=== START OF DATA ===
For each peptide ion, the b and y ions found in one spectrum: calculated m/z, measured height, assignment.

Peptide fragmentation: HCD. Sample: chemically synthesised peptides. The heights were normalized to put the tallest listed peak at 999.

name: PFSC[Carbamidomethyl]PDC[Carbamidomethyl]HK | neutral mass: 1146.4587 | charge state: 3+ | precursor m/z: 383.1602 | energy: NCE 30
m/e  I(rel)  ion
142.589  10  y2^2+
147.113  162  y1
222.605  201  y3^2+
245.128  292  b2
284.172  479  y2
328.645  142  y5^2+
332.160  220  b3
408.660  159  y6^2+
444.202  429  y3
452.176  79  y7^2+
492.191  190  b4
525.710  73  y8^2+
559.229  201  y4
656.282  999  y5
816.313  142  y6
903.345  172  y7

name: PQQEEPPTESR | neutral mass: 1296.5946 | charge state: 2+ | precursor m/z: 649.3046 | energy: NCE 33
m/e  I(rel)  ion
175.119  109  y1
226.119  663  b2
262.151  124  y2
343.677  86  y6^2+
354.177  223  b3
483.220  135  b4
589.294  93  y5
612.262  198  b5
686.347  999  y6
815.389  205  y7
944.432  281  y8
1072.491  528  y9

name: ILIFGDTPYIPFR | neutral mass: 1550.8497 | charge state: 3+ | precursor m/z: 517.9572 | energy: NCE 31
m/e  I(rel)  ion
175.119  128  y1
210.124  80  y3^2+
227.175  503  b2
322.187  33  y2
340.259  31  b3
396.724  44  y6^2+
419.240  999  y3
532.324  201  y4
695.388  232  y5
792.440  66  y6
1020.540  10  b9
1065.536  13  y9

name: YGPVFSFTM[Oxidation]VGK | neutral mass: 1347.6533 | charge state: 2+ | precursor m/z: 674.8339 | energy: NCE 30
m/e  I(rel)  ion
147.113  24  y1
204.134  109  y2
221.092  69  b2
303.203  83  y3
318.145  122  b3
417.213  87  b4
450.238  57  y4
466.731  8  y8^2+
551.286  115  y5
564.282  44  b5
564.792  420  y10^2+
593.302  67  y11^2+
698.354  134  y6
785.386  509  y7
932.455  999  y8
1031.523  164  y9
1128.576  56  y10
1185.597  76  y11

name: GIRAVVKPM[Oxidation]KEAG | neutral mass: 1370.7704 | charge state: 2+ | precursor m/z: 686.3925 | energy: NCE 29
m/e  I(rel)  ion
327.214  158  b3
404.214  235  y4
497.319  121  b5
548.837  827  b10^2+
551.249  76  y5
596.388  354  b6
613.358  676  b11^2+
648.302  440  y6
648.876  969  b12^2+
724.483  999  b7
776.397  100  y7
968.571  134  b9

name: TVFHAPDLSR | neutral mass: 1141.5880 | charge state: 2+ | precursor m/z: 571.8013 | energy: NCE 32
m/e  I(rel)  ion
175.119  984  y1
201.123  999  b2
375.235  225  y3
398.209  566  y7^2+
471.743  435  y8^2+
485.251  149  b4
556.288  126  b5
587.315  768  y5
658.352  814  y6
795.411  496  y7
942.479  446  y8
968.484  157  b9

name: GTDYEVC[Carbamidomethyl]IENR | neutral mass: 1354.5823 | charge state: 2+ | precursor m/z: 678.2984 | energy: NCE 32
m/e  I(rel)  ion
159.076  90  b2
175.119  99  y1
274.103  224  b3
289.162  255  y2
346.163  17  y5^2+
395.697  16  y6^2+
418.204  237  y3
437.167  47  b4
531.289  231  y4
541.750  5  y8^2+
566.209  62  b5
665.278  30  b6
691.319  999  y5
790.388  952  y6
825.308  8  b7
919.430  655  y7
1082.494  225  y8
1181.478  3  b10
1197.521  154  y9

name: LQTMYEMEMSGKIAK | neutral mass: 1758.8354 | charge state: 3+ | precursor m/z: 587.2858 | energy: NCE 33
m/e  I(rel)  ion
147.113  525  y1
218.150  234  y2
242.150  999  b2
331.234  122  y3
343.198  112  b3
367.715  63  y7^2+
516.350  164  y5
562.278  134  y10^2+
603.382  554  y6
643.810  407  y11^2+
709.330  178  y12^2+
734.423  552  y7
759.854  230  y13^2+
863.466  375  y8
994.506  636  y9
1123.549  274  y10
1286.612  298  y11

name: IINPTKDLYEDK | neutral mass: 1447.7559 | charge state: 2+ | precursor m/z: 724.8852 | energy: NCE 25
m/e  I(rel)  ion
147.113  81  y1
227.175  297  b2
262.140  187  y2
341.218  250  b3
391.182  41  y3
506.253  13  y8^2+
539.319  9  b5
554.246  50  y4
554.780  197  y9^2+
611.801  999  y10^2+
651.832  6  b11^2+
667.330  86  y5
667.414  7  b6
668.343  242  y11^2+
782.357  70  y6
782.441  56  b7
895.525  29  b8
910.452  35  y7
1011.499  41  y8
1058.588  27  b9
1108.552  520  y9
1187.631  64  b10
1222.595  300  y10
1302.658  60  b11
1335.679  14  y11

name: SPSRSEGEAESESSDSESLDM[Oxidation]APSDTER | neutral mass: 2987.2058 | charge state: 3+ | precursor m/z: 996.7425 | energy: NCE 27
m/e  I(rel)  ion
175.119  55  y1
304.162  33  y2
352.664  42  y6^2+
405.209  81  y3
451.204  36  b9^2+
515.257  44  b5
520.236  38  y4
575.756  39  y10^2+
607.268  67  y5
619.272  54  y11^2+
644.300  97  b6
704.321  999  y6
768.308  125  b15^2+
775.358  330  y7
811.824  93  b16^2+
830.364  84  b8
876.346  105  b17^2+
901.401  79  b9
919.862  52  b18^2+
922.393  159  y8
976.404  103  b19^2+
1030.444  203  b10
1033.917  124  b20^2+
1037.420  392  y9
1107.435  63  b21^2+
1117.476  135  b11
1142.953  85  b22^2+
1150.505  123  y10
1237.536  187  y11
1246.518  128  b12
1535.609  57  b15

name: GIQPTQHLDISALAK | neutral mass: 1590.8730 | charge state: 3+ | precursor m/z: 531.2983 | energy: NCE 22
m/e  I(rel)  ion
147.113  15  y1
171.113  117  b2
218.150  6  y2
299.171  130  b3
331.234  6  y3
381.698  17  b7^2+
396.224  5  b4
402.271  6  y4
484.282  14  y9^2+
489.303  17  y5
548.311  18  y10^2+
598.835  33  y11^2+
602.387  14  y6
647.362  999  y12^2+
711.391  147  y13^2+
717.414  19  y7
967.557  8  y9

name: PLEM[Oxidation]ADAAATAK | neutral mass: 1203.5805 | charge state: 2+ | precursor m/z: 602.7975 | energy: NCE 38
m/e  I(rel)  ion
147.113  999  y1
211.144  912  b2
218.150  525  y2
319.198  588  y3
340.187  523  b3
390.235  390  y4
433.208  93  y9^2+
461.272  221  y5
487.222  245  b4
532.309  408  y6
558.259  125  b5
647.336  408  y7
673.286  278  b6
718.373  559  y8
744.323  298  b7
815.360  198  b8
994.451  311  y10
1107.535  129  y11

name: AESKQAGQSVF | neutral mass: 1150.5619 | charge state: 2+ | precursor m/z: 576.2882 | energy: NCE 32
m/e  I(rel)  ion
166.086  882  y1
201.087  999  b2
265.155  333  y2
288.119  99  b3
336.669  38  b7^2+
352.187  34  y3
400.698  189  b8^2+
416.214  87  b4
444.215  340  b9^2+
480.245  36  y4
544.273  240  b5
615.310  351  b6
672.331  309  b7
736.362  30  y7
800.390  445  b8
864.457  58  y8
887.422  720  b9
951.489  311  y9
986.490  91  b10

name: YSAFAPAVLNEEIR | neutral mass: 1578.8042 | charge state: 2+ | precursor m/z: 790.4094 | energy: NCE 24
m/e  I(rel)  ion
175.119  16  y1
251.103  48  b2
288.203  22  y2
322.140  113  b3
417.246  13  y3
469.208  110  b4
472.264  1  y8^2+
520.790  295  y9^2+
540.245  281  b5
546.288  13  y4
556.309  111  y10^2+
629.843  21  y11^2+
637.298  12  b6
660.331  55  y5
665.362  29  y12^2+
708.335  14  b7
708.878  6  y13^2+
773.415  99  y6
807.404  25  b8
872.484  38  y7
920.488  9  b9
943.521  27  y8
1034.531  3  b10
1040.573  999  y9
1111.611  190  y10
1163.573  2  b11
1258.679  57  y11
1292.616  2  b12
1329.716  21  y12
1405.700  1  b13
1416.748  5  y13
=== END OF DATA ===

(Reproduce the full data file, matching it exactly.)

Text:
For each peptide ion, the b and y ions found in one spectrum: calculated m/z, measured height, assignment.

Peptide fragmentation: HCD. Sample: chemically synthesised peptides. The heights were normalized to put the tallest listed peak at 999.

name: PFSC[Carbamidomethyl]PDC[Carbamidomethyl]HK | neutral mass: 1146.4587 | charge state: 3+ | precursor m/z: 383.1602 | energy: NCE 30
m/e  I(rel)  ion
142.589  10  y2^2+
147.113  162  y1
222.605  201  y3^2+
245.128  292  b2
284.172  479  y2
328.645  142  y5^2+
332.160  220  b3
408.660  159  y6^2+
444.202  429  y3
452.176  79  y7^2+
492.191  190  b4
525.710  73  y8^2+
559.229  201  y4
656.282  999  y5
816.313  142  y6
903.345  172  y7

name: PQQEEPPTESR | neutral mass: 1296.5946 | charge state: 2+ | precursor m/z: 649.3046 | energy: NCE 33
m/e  I(rel)  ion
175.119  109  y1
226.119  663  b2
262.151  124  y2
343.677  86  y6^2+
354.177  223  b3
483.220  135  b4
589.294  93  y5
612.262  198  b5
686.347  999  y6
815.389  205  y7
944.432  281  y8
1072.491  528  y9

name: ILIFGDTPYIPFR | neutral mass: 1550.8497 | charge state: 3+ | precursor m/z: 517.9572 | energy: NCE 31
m/e  I(rel)  ion
175.119  128  y1
210.124  80  y3^2+
227.175  503  b2
322.187  33  y2
340.259  31  b3
396.724  44  y6^2+
419.240  999  y3
532.324  201  y4
695.388  232  y5
792.440  66  y6
1020.540  10  b9
1065.536  13  y9

name: YGPVFSFTM[Oxidation]VGK | neutral mass: 1347.6533 | charge state: 2+ | precursor m/z: 674.8339 | energy: NCE 30
m/e  I(rel)  ion
147.113  24  y1
204.134  109  y2
221.092  69  b2
303.203  83  y3
318.145  122  b3
417.213  87  b4
450.238  57  y4
466.731  8  y8^2+
551.286  115  y5
564.282  44  b5
564.792  420  y10^2+
593.302  67  y11^2+
698.354  134  y6
785.386  509  y7
932.455  999  y8
1031.523  164  y9
1128.576  56  y10
1185.597  76  y11

name: GIRAVVKPM[Oxidation]KEAG | neutral mass: 1370.7704 | charge state: 2+ | precursor m/z: 686.3925 | energy: NCE 29
m/e  I(rel)  ion
327.214  158  b3
404.214  235  y4
497.319  121  b5
548.837  827  b10^2+
551.249  76  y5
596.388  354  b6
613.358  676  b11^2+
648.302  440  y6
648.876  969  b12^2+
724.483  999  b7
776.397  100  y7
968.571  134  b9

name: TVFHAPDLSR | neutral mass: 1141.5880 | charge state: 2+ | precursor m/z: 571.8013 | energy: NCE 32
m/e  I(rel)  ion
175.119  984  y1
201.123  999  b2
375.235  225  y3
398.209  566  y7^2+
471.743  435  y8^2+
485.251  149  b4
556.288  126  b5
587.315  768  y5
658.352  814  y6
795.411  496  y7
942.479  446  y8
968.484  157  b9

name: GTDYEVC[Carbamidomethyl]IENR | neutral mass: 1354.5823 | charge state: 2+ | precursor m/z: 678.2984 | energy: NCE 32
m/e  I(rel)  ion
159.076  90  b2
175.119  99  y1
274.103  224  b3
289.162  255  y2
346.163  17  y5^2+
395.697  16  y6^2+
418.204  237  y3
437.167  47  b4
531.289  231  y4
541.750  5  y8^2+
566.209  62  b5
665.278  30  b6
691.319  999  y5
790.388  952  y6
825.308  8  b7
919.430  655  y7
1082.494  225  y8
1181.478  3  b10
1197.521  154  y9

name: LQTMYEMEMSGKIAK | neutral mass: 1758.8354 | charge state: 3+ | precursor m/z: 587.2858 | energy: NCE 33
m/e  I(rel)  ion
147.113  525  y1
218.150  234  y2
242.150  999  b2
331.234  122  y3
343.198  112  b3
367.715  63  y7^2+
516.350  164  y5
562.278  134  y10^2+
603.382  554  y6
643.810  407  y11^2+
709.330  178  y12^2+
734.423  552  y7
759.854  230  y13^2+
863.466  375  y8
994.506  636  y9
1123.549  274  y10
1286.612  298  y11

name: IINPTKDLYEDK | neutral mass: 1447.7559 | charge state: 2+ | precursor m/z: 724.8852 | energy: NCE 25
m/e  I(rel)  ion
147.113  81  y1
227.175  297  b2
262.140  187  y2
341.218  250  b3
391.182  41  y3
506.253  13  y8^2+
539.319  9  b5
554.246  50  y4
554.780  197  y9^2+
611.801  999  y10^2+
651.832  6  b11^2+
667.330  86  y5
667.414  7  b6
668.343  242  y11^2+
782.357  70  y6
782.441  56  b7
895.525  29  b8
910.452  35  y7
1011.499  41  y8
1058.588  27  b9
1108.552  520  y9
1187.631  64  b10
1222.595  300  y10
1302.658  60  b11
1335.679  14  y11

name: SPSRSEGEAESESSDSESLDM[Oxidation]APSDTER | neutral mass: 2987.2058 | charge state: 3+ | precursor m/z: 996.7425 | energy: NCE 27
m/e  I(rel)  ion
175.119  55  y1
304.162  33  y2
352.664  42  y6^2+
405.209  81  y3
451.204  36  b9^2+
515.257  44  b5
520.236  38  y4
575.756  39  y10^2+
607.268  67  y5
619.272  54  y11^2+
644.300  97  b6
704.321  999  y6
768.308  125  b15^2+
775.358  330  y7
811.824  93  b16^2+
830.364  84  b8
876.346  105  b17^2+
901.401  79  b9
919.862  52  b18^2+
922.393  159  y8
976.404  103  b19^2+
1030.444  203  b10
1033.917  124  b20^2+
1037.420  392  y9
1107.435  63  b21^2+
1117.476  135  b11
1142.953  85  b22^2+
1150.505  123  y10
1237.536  187  y11
1246.518  128  b12
1535.609  57  b15

name: GIQPTQHLDISALAK | neutral mass: 1590.8730 | charge state: 3+ | precursor m/z: 531.2983 | energy: NCE 22
m/e  I(rel)  ion
147.113  15  y1
171.113  117  b2
218.150  6  y2
299.171  130  b3
331.234  6  y3
381.698  17  b7^2+
396.224  5  b4
402.271  6  y4
484.282  14  y9^2+
489.303  17  y5
548.311  18  y10^2+
598.835  33  y11^2+
602.387  14  y6
647.362  999  y12^2+
711.391  147  y13^2+
717.414  19  y7
967.557  8  y9

name: PLEM[Oxidation]ADAAATAK | neutral mass: 1203.5805 | charge state: 2+ | precursor m/z: 602.7975 | energy: NCE 38
m/e  I(rel)  ion
147.113  999  y1
211.144  912  b2
218.150  525  y2
319.198  588  y3
340.187  523  b3
390.235  390  y4
433.208  93  y9^2+
461.272  221  y5
487.222  245  b4
532.309  408  y6
558.259  125  b5
647.336  408  y7
673.286  278  b6
718.373  559  y8
744.323  298  b7
815.360  198  b8
994.451  311  y10
1107.535  129  y11

name: AESKQAGQSVF | neutral mass: 1150.5619 | charge state: 2+ | precursor m/z: 576.2882 | energy: NCE 32
m/e  I(rel)  ion
166.086  882  y1
201.087  999  b2
265.155  333  y2
288.119  99  b3
336.669  38  b7^2+
352.187  34  y3
400.698  189  b8^2+
416.214  87  b4
444.215  340  b9^2+
480.245  36  y4
544.273  240  b5
615.310  351  b6
672.331  309  b7
736.362  30  y7
800.390  445  b8
864.457  58  y8
887.422  720  b9
951.489  311  y9
986.490  91  b10

name: YSAFAPAVLNEEIR | neutral mass: 1578.8042 | charge state: 2+ | precursor m/z: 790.4094 | energy: NCE 24
m/e  I(rel)  ion
175.119  16  y1
251.103  48  b2
288.203  22  y2
322.140  113  b3
417.246  13  y3
469.208  110  b4
472.264  1  y8^2+
520.790  295  y9^2+
540.245  281  b5
546.288  13  y4
556.309  111  y10^2+
629.843  21  y11^2+
637.298  12  b6
660.331  55  y5
665.362  29  y12^2+
708.335  14  b7
708.878  6  y13^2+
773.415  99  y6
807.404  25  b8
872.484  38  y7
920.488  9  b9
943.521  27  y8
1034.531  3  b10
1040.573  999  y9
1111.611  190  y10
1163.573  2  b11
1258.679  57  y11
1292.616  2  b12
1329.716  21  y12
1405.700  1  b13
1416.748  5  y13